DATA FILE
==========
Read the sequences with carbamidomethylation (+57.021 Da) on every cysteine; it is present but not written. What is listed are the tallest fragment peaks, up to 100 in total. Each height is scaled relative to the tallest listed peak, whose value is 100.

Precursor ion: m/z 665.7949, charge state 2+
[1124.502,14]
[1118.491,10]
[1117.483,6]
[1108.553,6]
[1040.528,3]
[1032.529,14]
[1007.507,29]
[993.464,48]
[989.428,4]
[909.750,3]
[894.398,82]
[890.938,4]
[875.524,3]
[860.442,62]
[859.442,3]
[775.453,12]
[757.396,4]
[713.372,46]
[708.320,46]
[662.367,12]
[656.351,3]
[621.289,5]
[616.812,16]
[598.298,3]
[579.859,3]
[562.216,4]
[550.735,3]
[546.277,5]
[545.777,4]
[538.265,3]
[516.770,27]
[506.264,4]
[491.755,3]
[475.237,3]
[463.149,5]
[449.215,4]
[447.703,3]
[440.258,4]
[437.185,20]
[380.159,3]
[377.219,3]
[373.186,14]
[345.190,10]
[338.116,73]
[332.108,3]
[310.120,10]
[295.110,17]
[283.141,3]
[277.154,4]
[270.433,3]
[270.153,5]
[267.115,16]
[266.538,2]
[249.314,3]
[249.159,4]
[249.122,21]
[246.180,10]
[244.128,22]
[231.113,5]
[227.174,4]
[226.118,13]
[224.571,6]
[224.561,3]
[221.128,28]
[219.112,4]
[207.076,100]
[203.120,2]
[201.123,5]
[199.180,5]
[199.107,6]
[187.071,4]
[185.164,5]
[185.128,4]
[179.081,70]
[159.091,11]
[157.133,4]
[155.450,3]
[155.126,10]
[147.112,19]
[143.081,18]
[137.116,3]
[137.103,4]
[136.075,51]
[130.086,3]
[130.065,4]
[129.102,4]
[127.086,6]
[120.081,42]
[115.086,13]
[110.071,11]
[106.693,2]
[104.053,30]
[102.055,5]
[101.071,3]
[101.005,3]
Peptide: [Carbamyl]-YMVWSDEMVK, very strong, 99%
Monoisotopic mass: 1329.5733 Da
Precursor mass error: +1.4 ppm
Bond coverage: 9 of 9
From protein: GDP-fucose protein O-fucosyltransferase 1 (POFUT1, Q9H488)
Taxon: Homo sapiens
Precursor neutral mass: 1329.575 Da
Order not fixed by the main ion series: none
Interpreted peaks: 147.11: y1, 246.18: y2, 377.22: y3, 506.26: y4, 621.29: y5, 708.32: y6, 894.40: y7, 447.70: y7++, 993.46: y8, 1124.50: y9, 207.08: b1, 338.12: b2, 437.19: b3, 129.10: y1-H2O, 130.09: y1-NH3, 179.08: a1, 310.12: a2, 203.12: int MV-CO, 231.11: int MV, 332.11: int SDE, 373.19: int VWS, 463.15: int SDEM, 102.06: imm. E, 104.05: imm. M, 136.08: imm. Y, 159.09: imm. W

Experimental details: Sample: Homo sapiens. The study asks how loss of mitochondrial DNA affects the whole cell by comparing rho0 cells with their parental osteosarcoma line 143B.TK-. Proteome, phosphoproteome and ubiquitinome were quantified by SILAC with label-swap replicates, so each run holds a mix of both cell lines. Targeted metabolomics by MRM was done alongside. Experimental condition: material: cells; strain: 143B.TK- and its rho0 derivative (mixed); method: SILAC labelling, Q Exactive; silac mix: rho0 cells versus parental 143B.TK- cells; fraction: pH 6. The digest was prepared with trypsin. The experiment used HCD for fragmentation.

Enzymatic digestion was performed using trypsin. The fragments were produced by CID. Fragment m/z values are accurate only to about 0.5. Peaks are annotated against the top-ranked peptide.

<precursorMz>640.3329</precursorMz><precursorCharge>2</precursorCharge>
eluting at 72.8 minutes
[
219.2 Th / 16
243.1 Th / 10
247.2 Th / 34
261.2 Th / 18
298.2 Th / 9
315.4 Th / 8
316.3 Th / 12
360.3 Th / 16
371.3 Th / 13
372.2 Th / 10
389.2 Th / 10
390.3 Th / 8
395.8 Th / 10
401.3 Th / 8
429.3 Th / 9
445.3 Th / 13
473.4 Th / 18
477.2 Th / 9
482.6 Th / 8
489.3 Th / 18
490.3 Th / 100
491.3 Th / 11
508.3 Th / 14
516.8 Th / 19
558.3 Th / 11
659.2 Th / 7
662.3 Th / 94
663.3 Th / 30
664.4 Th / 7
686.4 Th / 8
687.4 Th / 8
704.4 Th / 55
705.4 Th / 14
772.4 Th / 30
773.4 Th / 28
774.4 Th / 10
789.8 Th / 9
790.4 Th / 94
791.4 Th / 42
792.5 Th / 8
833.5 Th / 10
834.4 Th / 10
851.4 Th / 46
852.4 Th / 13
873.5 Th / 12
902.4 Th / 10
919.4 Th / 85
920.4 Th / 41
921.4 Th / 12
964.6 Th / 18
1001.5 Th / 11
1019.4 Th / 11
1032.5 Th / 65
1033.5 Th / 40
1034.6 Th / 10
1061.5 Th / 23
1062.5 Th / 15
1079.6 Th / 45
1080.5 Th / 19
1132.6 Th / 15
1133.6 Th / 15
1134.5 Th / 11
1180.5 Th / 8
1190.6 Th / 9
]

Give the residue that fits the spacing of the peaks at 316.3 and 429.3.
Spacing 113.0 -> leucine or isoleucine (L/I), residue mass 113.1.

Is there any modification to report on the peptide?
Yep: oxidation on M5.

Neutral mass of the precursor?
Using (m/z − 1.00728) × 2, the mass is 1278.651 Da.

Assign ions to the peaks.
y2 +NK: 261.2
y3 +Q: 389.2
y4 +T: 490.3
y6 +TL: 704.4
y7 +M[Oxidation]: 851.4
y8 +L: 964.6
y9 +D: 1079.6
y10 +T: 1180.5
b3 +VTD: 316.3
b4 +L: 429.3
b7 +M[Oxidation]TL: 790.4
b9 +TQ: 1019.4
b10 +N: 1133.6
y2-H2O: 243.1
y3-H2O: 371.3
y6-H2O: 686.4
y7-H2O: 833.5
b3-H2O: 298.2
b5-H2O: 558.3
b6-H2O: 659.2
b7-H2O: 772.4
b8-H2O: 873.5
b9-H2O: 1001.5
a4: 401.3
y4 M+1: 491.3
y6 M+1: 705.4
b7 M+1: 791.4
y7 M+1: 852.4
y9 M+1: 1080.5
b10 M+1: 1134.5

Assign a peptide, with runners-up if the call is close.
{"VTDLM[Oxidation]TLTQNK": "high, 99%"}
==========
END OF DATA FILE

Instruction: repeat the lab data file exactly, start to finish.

Read the sequences with carbamidomethylation (+57.021 Da) on every cysteine; it is present but not written. What is listed are the tallest fragment peaks, up to 100 in total. Each height is scaled relative to the tallest listed peak, whose value is 100.

Precursor ion: m/z 665.7949, charge state 2+
[1124.502,14]
[1118.491,10]
[1117.483,6]
[1108.553,6]
[1040.528,3]
[1032.529,14]
[1007.507,29]
[993.464,48]
[989.428,4]
[909.750,3]
[894.398,82]
[890.938,4]
[875.524,3]
[860.442,62]
[859.442,3]
[775.453,12]
[757.396,4]
[713.372,46]
[708.320,46]
[662.367,12]
[656.351,3]
[621.289,5]
[616.812,16]
[598.298,3]
[579.859,3]
[562.216,4]
[550.735,3]
[546.277,5]
[545.777,4]
[538.265,3]
[516.770,27]
[506.264,4]
[491.755,3]
[475.237,3]
[463.149,5]
[449.215,4]
[447.703,3]
[440.258,4]
[437.185,20]
[380.159,3]
[377.219,3]
[373.186,14]
[345.190,10]
[338.116,73]
[332.108,3]
[310.120,10]
[295.110,17]
[283.141,3]
[277.154,4]
[270.433,3]
[270.153,5]
[267.115,16]
[266.538,2]
[249.314,3]
[249.159,4]
[249.122,21]
[246.180,10]
[244.128,22]
[231.113,5]
[227.174,4]
[226.118,13]
[224.571,6]
[224.561,3]
[221.128,28]
[219.112,4]
[207.076,100]
[203.120,2]
[201.123,5]
[199.180,5]
[199.107,6]
[187.071,4]
[185.164,5]
[185.128,4]
[179.081,70]
[159.091,11]
[157.133,4]
[155.450,3]
[155.126,10]
[147.112,19]
[143.081,18]
[137.116,3]
[137.103,4]
[136.075,51]
[130.086,3]
[130.065,4]
[129.102,4]
[127.086,6]
[120.081,42]
[115.086,13]
[110.071,11]
[106.693,2]
[104.053,30]
[102.055,5]
[101.071,3]
[101.005,3]
Peptide: [Carbamyl]-YMVWSDEMVK, very strong, 99%
Monoisotopic mass: 1329.5733 Da
Precursor mass error: +1.4 ppm
Bond coverage: 9 of 9
From protein: GDP-fucose protein O-fucosyltransferase 1 (POFUT1, Q9H488)
Taxon: Homo sapiens
Precursor neutral mass: 1329.575 Da
Order not fixed by the main ion series: none
Interpreted peaks: 147.11: y1, 246.18: y2, 377.22: y3, 506.26: y4, 621.29: y5, 708.32: y6, 894.40: y7, 447.70: y7++, 993.46: y8, 1124.50: y9, 207.08: b1, 338.12: b2, 437.19: b3, 129.10: y1-H2O, 130.09: y1-NH3, 179.08: a1, 310.12: a2, 203.12: int MV-CO, 231.11: int MV, 332.11: int SDE, 373.19: int VWS, 463.15: int SDEM, 102.06: imm. E, 104.05: imm. M, 136.08: imm. Y, 159.09: imm. W

Experimental details: Sample: Homo sapiens. The study asks how loss of mitochondrial DNA affects the whole cell by comparing rho0 cells with their parental osteosarcoma line 143B.TK-. Proteome, phosphoproteome and ubiquitinome were quantified by SILAC with label-swap replicates, so each run holds a mix of both cell lines. Targeted metabolomics by MRM was done alongside. Experimental condition: material: cells; strain: 143B.TK- and its rho0 derivative (mixed); method: SILAC labelling, Q Exactive; silac mix: rho0 cells versus parental 143B.TK- cells; fraction: pH 6. The digest was prepared with trypsin. The experiment used HCD for fragmentation.

Enzymatic digestion was performed using trypsin. The fragments were produced by CID. Fragment m/z values are accurate only to about 0.5. Peaks are annotated against the top-ranked peptide.

<precursorMz>640.3329</precursorMz><precursorCharge>2</precursorCharge>
eluting at 72.8 minutes
[
219.2 Th / 16
243.1 Th / 10
247.2 Th / 34
261.2 Th / 18
298.2 Th / 9
315.4 Th / 8
316.3 Th / 12
360.3 Th / 16
371.3 Th / 13
372.2 Th / 10
389.2 Th / 10
390.3 Th / 8
395.8 Th / 10
401.3 Th / 8
429.3 Th / 9
445.3 Th / 13
473.4 Th / 18
477.2 Th / 9
482.6 Th / 8
489.3 Th / 18
490.3 Th / 100
491.3 Th / 11
508.3 Th / 14
516.8 Th / 19
558.3 Th / 11
659.2 Th / 7
662.3 Th / 94
663.3 Th / 30
664.4 Th / 7
686.4 Th / 8
687.4 Th / 8
704.4 Th / 55
705.4 Th / 14
772.4 Th / 30
773.4 Th / 28
774.4 Th / 10
789.8 Th / 9
790.4 Th / 94
791.4 Th / 42
792.5 Th / 8
833.5 Th / 10
834.4 Th / 10
851.4 Th / 46
852.4 Th / 13
873.5 Th / 12
902.4 Th / 10
919.4 Th / 85
920.4 Th / 41
921.4 Th / 12
964.6 Th / 18
1001.5 Th / 11
1019.4 Th / 11
1032.5 Th / 65
1033.5 Th / 40
1034.6 Th / 10
1061.5 Th / 23
1062.5 Th / 15
1079.6 Th / 45
1080.5 Th / 19
1132.6 Th / 15
1133.6 Th / 15
1134.5 Th / 11
1180.5 Th / 8
1190.6 Th / 9
]

Give the residue that fits the spacing of the peaks at 316.3 and 429.3.
Spacing 113.0 -> leucine or isoleucine (L/I), residue mass 113.1.

Is there any modification to report on the peptide?
Yep: oxidation on M5.

Neutral mass of the precursor?
Using (m/z − 1.00728) × 2, the mass is 1278.651 Da.

Assign ions to the peaks.
y2 +NK: 261.2
y3 +Q: 389.2
y4 +T: 490.3
y6 +TL: 704.4
y7 +M[Oxidation]: 851.4
y8 +L: 964.6
y9 +D: 1079.6
y10 +T: 1180.5
b3 +VTD: 316.3
b4 +L: 429.3
b7 +M[Oxidation]TL: 790.4
b9 +TQ: 1019.4
b10 +N: 1133.6
y2-H2O: 243.1
y3-H2O: 371.3
y6-H2O: 686.4
y7-H2O: 833.5
b3-H2O: 298.2
b5-H2O: 558.3
b6-H2O: 659.2
b7-H2O: 772.4
b8-H2O: 873.5
b9-H2O: 1001.5
a4: 401.3
y4 M+1: 491.3
y6 M+1: 705.4
b7 M+1: 791.4
y7 M+1: 852.4
y9 M+1: 1080.5
b10 M+1: 1134.5

Assign a peptide, with runners-up if the call is close.
{"VTDLM[Oxidation]TLTQNK": "high, 99%"}